Feel free to correct me if I have this all wrong. I may have simply got up on the wrong side of the bed this morning.

More stuff broken amid Microsoft's efforts to fix Meltdown/Spectre vulns


Add Symantec Endpoint Protection to the broken list...


"However, Symantec plans to release a hotfix to address the issue, and recommends that the Microsoft Windows Security Updates released on January 3rd, 2018 updates not be applied to systems until a hotfix is available for the affected versions."

Working AV or vulnerable system? Guess that's your choice.

AI in Medicine? It's back to the future, Dr Watson


More on the MD Anderson failure


$62M down the drain, no competitive bids, bypassing the IT department, not integrating with the Center's EMR system, and on and on. And the worst part - no improved outcomes.

Journalism played a role in all the hype too, so good on you Andrew for bringing some attention to this subject.

FedEx: TNT NotPetya infection blew a $300m hole in our numbers



"Holy crap!" said every CEO in America. "Let's convene an emergency meeting of the Board and all the IT/Security department heads and find out exactly what's needed in the 2018 budget to prevent it happening here!"

And then I woke up.

Google Cloud rolls back changes after 18-hour load balancer brownout


Too big, too complex

I'm starting to get the feeling these systems are getting too big and too complex to be managed for uptime. Not only Google and AWS, but look at O365. They just had a Sharepoint incident where file sharing stopped working (yeah, ironic) and it took them 10 days to patch all those who were affected. Think about that: If you were at the end of the queue for the fix you lost file sharing capability for 10 days! And the whole thing was caused by a bug in an "upgrade".

Perhaps they need to stop working on "upgrades" for a while and start working on rapid rollback. I still don't get how MS can upgrade (break) everything at once, and then need 10 days to unwind the changes. Something doesn't make sense.

Stop this crazy crusade! Google, Facebook, Microsoft, Amazon scold FCC over net neutrality


Re: The fix is already in

Normally I'd agree with you, but Tom Wheeler (former FCC chair) actually tried to make things better for consumers and he's the reason Pai is now on this crusade. Who would have guessed it? Wheeler was a former high-ranking cable/telco guy and there was zero in his background that would have led you to believe he'd be anything but a shill for the cable companies. Turned about to be just the opposite, which must have infuriated his former masters.

Pai? Yeah, he knows who signs the checks.

Alert: Using a web ad blocker may identify you – to advertisers


Re: Rage!

Well, now I'm not so sure this new FF whitelist setting fully works. EFF's Panopticlick is still able to enumerate fonts (unless it's just guessing?), although the site referenced in this article now only sees what's in the whitelist. Not quite sure what Panopticlick is doing to get around the whitelisting - assuming it really is.


Re: Rage!


Kind of an ugly solution, but it works.

Trump cybersecurity order morphs into 2,200-plus-word extravaganza


Re: Sounds great

I agree reports are mostly useless, but requiring section 9 companies to expose their risk management policies is worth putting up with some of the less meaningful reports.

A big part of cybersecurity risk today is that no one is shining a light on crap risk management practices - you know, like trading profits on the back of someone else's risk. Make them do it publicly, so when they do get hacked and lose all of OUR data, they can't claim they were unaware of the residual risk.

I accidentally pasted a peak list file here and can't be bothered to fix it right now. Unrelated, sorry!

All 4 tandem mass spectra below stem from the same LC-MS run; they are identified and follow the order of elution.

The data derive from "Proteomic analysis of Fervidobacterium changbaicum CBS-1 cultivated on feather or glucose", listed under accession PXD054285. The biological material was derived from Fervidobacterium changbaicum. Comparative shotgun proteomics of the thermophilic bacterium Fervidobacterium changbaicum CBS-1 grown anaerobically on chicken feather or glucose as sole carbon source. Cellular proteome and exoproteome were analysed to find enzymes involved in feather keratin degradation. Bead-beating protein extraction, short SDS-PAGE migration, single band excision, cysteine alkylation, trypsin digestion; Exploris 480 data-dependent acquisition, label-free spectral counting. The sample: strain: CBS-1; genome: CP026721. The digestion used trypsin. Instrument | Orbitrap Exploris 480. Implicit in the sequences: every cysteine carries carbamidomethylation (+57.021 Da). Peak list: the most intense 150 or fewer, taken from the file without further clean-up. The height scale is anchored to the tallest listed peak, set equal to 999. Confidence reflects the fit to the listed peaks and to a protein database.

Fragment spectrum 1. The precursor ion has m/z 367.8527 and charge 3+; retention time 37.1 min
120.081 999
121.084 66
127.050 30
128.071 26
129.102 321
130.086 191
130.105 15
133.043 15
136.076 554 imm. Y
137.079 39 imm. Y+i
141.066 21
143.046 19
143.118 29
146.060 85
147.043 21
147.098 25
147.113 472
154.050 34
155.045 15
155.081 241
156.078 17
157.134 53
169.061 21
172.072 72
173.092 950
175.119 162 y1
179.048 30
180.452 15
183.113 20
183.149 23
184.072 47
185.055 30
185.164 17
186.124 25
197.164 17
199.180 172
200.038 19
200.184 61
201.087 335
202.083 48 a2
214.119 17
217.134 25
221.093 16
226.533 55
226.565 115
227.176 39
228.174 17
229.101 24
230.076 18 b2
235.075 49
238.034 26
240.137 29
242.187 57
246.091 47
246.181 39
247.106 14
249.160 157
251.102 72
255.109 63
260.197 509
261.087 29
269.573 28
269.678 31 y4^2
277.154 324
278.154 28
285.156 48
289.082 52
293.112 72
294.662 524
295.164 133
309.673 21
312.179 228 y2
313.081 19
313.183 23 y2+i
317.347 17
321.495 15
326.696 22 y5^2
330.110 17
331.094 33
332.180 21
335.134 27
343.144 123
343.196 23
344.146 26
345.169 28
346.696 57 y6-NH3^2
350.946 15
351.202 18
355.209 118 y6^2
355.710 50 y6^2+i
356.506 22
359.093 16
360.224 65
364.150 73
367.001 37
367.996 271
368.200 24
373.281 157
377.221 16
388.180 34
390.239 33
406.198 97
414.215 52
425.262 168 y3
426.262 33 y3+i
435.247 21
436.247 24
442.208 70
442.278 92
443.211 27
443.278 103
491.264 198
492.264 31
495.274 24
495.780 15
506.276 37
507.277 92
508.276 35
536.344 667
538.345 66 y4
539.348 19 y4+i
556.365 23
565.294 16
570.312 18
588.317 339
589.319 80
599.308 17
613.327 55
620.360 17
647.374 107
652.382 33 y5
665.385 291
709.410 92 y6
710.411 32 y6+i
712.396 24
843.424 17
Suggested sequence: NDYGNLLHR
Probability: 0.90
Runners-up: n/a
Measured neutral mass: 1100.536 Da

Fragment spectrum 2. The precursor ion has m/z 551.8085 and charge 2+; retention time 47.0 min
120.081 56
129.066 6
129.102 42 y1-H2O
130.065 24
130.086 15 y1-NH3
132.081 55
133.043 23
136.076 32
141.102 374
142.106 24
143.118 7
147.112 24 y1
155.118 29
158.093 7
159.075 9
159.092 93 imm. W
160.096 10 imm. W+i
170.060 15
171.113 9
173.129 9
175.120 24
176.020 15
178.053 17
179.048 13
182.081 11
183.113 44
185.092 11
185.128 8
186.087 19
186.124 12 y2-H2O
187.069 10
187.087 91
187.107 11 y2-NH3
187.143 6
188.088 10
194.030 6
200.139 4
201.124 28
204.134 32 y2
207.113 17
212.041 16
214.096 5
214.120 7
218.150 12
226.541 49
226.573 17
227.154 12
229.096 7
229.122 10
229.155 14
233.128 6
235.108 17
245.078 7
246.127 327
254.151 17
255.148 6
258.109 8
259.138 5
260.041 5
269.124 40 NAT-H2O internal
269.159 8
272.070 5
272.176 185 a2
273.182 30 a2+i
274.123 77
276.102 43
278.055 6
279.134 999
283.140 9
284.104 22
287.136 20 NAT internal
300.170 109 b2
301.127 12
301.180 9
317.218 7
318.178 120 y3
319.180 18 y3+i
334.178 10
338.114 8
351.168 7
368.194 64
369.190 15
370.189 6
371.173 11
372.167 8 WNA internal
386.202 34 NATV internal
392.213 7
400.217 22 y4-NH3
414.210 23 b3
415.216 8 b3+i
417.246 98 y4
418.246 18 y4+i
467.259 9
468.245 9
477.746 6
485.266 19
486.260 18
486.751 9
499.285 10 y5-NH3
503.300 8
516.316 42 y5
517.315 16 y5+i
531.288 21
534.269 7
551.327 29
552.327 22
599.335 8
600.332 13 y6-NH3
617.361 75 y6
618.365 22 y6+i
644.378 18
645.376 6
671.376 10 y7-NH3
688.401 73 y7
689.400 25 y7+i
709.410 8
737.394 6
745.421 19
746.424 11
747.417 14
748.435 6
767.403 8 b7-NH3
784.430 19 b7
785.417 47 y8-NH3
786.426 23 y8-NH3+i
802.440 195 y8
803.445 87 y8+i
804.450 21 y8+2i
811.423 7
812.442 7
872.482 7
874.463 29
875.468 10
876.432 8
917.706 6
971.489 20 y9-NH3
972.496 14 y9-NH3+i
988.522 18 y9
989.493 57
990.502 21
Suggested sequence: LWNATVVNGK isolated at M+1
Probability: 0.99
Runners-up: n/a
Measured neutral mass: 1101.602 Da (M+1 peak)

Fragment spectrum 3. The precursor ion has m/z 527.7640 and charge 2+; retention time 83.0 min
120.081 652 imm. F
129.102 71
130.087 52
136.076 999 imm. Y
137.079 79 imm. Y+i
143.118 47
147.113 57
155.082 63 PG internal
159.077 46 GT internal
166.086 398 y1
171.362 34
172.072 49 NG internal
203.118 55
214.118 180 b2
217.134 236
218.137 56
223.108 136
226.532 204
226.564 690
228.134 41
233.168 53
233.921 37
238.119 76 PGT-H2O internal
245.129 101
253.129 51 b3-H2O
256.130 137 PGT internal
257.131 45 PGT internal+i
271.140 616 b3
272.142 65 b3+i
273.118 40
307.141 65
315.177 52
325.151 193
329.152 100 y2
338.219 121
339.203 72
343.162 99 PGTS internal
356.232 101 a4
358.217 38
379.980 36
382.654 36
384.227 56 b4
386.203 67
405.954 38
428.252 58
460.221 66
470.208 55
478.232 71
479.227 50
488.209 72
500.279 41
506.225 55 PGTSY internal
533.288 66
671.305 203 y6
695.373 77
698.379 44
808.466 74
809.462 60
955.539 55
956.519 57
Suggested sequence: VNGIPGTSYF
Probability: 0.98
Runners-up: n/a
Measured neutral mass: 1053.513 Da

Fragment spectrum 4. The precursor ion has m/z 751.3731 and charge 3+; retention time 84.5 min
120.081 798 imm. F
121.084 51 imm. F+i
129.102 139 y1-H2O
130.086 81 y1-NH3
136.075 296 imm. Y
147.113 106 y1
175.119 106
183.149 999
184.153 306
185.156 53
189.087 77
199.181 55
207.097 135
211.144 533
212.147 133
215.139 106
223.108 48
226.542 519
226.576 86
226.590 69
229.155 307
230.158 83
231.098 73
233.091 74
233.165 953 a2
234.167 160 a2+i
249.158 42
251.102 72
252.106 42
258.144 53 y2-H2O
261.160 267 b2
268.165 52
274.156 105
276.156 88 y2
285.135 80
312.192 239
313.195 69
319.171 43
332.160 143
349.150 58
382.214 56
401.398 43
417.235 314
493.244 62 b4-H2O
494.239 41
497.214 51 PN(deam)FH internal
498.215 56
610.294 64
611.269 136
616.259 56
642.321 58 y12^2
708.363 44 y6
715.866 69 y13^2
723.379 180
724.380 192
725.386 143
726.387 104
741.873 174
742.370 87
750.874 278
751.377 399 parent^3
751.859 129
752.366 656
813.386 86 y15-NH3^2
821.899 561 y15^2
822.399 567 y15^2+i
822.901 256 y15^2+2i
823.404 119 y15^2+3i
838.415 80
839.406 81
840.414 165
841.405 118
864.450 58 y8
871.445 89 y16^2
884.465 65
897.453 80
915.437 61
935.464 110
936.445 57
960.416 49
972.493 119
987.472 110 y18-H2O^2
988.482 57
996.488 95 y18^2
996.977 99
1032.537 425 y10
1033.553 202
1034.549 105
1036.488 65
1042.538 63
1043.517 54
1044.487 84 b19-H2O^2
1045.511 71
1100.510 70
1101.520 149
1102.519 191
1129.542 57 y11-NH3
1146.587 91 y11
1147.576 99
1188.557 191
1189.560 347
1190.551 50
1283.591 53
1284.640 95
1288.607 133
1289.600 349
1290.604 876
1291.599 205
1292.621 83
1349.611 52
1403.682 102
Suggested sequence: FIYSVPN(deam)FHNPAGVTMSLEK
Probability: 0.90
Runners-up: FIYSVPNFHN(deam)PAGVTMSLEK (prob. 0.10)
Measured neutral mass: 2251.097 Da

Veeam vaunts its va-va-voom as 2016 revenues unveiled


Earned growth

Unlike the current trend to grow by taking hostages, these guys earn their growth.

What a concept: Build a solid, reliable product with useful features, support it well and treat your customers with respect. Why do so few companies do this?

US cops seek Amazon Echo data for murder inquiry


Re: Interesting...

More interesting would have been Amazon saying there was simply nothing to produce. Telling that they are using legal weasel words instead, clearly aimed at placating customer concerns about privacy and keeping Echo sales strong.

A microphone in every room, listening 24x7, all connected to a service you don't control. What could possibly go wrong?

The Life and Times of Lester Haines


2016 - Can it be over soon please?

What a crap year with a lot of losses. You may not make the "celebrity" news Lester, but you were a star around here and will be missed.

Exclusive: Team Trump's net neutrality guru talks to El Reg


Re: Trump appointments

"...no matter what the question asked, the response gets twisted to whatever is on that day's talking point memo"

Well, a good part of that is because the "news readers" (what used to be real journalists/reporters) constantly let them get away with it, either through lack of preparation or the fear of being blacklisted for future interviews. Where's Mike Wallace or Ted Koppel when you need them??

Microsoft still working to fix Outlook sync issues


New SLA Needed - TTR (Time to Remediate)

One of the interesting things I notice watching the O365 "Health" status is just how long it takes Microsoft to fully remediate an issue. You'll see an issue get opened and normally diagnosed quickly (within hours, sometimes a day), and then a patch developed for what's normally a regression caused by some other work that's been done. And then you wait. And I mean wait. I've seen many issues take WEEKS to get fully deployed. MS dutifully keeps you notified of progress (X% complete, day after day), but if your account happens to be at the end of that repair chain you are waiting a REALLY long time to get your service restored.

It's one of the interesting things about cloud services I don't hear many people talk about, and that's the time it takes to repair a massive amount of infrastructure even when know how and have a fix available. I expect this to only get worse as the cloud continues to grow.

Pair programming – you'll never guess what happens next!


Re; Dumb idea - Nope. Stereotypes.


Credit where it's due - I saw this on a Reddit thread and I'm glad I did. This is the closest I've ever seen someone get to describing us.

My Dell merger wish list


And please...

VMware, get your product quality back up. You may not be able to attract everyone to your technology but you can sure as hell drive them away with crap QC, and over the last 18 months you've been doing a fine job of it.

VMware pulls buggy NSX release from distribution


VMware according to Dirty Harry